What’s the 80% Rule for Home Insurance?

Ideally, your dwelling coverage will match the rebuilding-cost estimate—and some insurance companies may require it. But at the very least you’re likely going to need dwelling coverage that’s at least 80% of the replacement cost. This is called the “80% rule.”

Many homeowners follow the 80% rule when first purchasing a policy. But the replacement cost may go up if they remodel or renovate. If the dwelling amount isn’t adjusted to reflect that, their coverage amount can slip under 80% of the replacement cost.

If your house isn’t insured for 80% of its replacement cost, your insurance company may not cover the entire cost to fix your damage if you file a dwelling claim.

For example, suppose the replacement value of your house is $300,000. Eighty percent of that is $240,000, or the amount your insurer would want under the 80% rule. But let’s say it’s insured for $180,000, or 60%. Then, a fire causes $150,000 in damage. You may think you’re all set because your coverage amount exceeds the damage by $30,000. But you’d likely be wrong.

Your insurance company might divide the amount of coverage you bought ($180,000) by 80% of the replacement cost value ($240,000), or what you should have insured it for: ($180,000/$240,000 = 75%). In this case you could be reimbursed for 75% of your damage. Seventy-five percent of the $150,000 in damage is $112,500.

Let’s also assume you have a $1,000 deductible. That means your insurance company would pay $111,500, leaving you on the hook for the remaining $38,500: ($150,000 – $111,500 = $38,500).

Where Should You Get Replacement Cost Estimates?

Policyholders should rely on their home insurance companies for the most accurate estimates of rebuilding costs. For one thing, Rush says, an insurer’s experience and access to data “are extremely hard to replicate.”

A cost estimate calculated by a contractor or consumer stands the chance of being too broad or too limited, according to Rush.

Reviewing Your Home Insurance Coverage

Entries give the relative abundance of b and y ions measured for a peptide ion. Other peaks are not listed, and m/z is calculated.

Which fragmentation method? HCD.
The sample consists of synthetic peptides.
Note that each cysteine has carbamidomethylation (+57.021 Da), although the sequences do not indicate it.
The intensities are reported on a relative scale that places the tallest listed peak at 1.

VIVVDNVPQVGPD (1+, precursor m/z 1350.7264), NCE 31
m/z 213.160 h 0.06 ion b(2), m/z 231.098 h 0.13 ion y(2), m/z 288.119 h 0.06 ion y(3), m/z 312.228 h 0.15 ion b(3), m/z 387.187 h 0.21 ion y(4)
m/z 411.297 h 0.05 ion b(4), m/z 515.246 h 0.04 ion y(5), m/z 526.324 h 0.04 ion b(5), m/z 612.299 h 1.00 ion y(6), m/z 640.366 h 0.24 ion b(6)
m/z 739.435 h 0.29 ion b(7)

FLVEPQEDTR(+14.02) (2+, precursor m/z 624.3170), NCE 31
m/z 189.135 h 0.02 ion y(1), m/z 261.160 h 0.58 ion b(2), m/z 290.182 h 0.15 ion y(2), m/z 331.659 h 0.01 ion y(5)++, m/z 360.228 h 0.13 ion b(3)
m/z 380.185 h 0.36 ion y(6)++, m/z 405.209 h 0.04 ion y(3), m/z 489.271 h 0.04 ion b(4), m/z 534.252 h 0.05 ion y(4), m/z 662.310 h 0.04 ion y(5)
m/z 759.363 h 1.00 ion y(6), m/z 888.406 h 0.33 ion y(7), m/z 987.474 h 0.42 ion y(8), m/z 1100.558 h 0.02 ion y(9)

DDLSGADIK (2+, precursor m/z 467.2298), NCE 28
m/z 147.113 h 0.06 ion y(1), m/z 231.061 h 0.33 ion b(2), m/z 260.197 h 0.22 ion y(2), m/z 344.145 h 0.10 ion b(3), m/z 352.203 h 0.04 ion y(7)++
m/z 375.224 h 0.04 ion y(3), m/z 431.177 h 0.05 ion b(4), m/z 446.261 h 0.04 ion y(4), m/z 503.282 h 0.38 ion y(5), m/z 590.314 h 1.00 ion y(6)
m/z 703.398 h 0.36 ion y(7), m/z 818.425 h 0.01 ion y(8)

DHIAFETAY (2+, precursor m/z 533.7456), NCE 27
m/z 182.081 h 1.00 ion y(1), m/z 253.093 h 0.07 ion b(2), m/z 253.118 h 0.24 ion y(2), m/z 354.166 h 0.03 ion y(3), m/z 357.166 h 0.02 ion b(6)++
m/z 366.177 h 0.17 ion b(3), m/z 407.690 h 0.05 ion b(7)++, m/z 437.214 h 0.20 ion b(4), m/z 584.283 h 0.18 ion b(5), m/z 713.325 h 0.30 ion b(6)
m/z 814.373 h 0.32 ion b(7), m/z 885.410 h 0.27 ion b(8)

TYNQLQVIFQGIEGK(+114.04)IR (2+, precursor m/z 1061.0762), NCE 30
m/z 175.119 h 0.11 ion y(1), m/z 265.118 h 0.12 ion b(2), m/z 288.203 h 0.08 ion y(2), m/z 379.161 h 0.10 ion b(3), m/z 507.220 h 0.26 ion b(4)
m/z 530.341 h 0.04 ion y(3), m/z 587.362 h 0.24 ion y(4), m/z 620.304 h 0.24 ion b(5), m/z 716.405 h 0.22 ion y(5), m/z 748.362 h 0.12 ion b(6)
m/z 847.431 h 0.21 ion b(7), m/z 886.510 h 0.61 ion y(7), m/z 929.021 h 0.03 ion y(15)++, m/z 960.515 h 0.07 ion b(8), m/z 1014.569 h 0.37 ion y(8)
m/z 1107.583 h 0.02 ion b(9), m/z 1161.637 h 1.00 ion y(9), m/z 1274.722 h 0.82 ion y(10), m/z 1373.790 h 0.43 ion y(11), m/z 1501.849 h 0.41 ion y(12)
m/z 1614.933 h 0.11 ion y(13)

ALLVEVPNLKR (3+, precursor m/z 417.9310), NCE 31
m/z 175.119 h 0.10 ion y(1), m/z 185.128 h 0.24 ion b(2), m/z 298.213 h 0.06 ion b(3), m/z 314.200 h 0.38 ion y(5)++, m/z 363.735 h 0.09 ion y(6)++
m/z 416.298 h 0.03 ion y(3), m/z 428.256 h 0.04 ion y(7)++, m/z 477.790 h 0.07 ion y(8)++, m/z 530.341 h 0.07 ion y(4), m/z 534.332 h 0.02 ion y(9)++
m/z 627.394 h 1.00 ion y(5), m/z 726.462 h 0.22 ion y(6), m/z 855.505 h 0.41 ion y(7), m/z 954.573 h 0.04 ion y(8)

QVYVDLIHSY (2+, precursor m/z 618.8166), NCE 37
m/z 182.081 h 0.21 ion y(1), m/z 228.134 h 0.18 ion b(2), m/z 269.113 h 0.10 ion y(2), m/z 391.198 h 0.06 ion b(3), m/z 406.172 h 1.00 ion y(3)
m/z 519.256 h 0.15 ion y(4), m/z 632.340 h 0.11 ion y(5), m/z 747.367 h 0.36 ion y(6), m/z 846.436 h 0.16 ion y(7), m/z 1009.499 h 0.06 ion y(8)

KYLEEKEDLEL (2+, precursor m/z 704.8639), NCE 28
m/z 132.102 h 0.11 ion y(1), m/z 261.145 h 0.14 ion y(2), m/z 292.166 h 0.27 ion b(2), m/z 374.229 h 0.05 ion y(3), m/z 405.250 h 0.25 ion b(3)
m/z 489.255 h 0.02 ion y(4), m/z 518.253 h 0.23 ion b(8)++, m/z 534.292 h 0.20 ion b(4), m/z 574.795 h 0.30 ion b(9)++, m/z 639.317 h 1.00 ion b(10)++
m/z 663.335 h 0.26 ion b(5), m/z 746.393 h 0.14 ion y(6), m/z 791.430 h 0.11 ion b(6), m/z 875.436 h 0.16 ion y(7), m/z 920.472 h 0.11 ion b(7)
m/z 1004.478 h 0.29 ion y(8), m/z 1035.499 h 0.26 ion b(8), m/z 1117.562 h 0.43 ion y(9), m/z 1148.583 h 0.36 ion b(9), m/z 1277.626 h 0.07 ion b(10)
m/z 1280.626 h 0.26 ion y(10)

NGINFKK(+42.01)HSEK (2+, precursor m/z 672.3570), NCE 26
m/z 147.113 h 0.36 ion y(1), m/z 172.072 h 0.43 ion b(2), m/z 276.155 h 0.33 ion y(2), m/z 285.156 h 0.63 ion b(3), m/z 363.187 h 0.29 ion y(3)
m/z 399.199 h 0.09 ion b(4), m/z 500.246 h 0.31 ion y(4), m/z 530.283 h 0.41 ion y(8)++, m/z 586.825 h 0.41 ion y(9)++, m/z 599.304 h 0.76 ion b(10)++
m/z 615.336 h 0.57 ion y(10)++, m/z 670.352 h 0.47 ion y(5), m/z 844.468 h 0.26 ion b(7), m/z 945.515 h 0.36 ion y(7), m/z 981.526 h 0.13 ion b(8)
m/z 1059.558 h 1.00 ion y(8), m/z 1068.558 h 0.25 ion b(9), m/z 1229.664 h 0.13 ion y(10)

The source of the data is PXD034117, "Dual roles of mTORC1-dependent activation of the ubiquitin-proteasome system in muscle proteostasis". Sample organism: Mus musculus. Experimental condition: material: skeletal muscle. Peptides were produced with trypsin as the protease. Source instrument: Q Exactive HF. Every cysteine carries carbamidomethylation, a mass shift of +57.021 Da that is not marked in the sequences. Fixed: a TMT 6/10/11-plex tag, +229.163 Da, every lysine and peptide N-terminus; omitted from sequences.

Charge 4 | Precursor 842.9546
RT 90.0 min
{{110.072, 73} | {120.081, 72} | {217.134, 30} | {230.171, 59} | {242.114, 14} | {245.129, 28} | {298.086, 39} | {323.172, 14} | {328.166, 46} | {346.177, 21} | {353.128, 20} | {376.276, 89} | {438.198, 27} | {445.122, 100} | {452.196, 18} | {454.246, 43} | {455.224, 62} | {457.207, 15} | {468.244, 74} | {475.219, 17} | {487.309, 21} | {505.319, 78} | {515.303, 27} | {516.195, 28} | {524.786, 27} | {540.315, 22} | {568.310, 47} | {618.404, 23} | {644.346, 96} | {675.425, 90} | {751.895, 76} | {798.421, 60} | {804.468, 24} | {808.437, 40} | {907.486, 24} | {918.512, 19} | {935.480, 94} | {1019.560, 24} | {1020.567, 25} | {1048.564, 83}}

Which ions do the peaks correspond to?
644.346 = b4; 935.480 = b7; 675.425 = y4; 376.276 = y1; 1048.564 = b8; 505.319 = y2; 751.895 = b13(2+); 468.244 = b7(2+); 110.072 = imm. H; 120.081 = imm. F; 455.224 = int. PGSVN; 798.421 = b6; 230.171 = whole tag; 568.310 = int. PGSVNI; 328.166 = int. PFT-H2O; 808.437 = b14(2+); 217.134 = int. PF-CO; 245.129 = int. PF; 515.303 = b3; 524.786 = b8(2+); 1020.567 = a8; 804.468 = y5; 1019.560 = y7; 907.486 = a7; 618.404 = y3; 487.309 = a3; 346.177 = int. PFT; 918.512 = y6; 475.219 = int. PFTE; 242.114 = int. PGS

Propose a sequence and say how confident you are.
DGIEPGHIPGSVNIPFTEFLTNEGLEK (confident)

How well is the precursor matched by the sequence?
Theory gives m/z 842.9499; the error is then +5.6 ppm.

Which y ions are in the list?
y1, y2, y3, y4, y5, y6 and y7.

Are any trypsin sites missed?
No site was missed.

To make sure you’re not underinsured, Chapman from Farmers suggests you review coverage amounts once a year to make sure they’re still accurate.

Rush from LexisNexis stresses a couple of reasons why you should review your coverage regularly.

Severe weather is becoming more frequent

Weather- and climate-related disasters in the U.S., such as tornadoes and hurricanes, are rising in severity and frequency. In 2021, the U.S. experienced 20 billion-dollar weather and climate disasters. That puts 2021 in second place (behind 2020) for the most major disasters in a given year and in third place (behind 2005 and 2017) for the total costs of major disasters.

Spikes in materials cost

The housing market is still reeling from pandemic-induced supply-chain hiccups and labor shortages, which has created a surge in cost and demand. For instance, the rise in lumber prices since the summer of 2021 has added more than $18,600 to the price of a new home, according to the National Association of Home Builders.

When a natural disaster strikes, such as a wildfire, the increased demand for repairs can cause a jump in local building costs. These costs can be exacerbated by supply-chain woes and already-rising material expenses. That means the coverage you bought yesterday might not be adequate for rebuilding tomorrow.

Considering Extended or Guaranteed Replacement Cost Coverage

You can help ensure that you have enough home insurance to rebuild your house by finding a home insurance company that offers extended or guaranteed replacement cost coverage.

Extended replacement cost coverage

Extended replacement cost coverage provides an extra percentage of coverage above your dwelling limit. For example, let’s say your extended replacement cost coverage adds 25% to your dwelling coverage amount. If your dwelling coverage is $300,000, you would get up to $375,000 to rebuild your house, if needed. Keep in mind that your insurance company also subtracts the deductible amount you chose from a claim payout.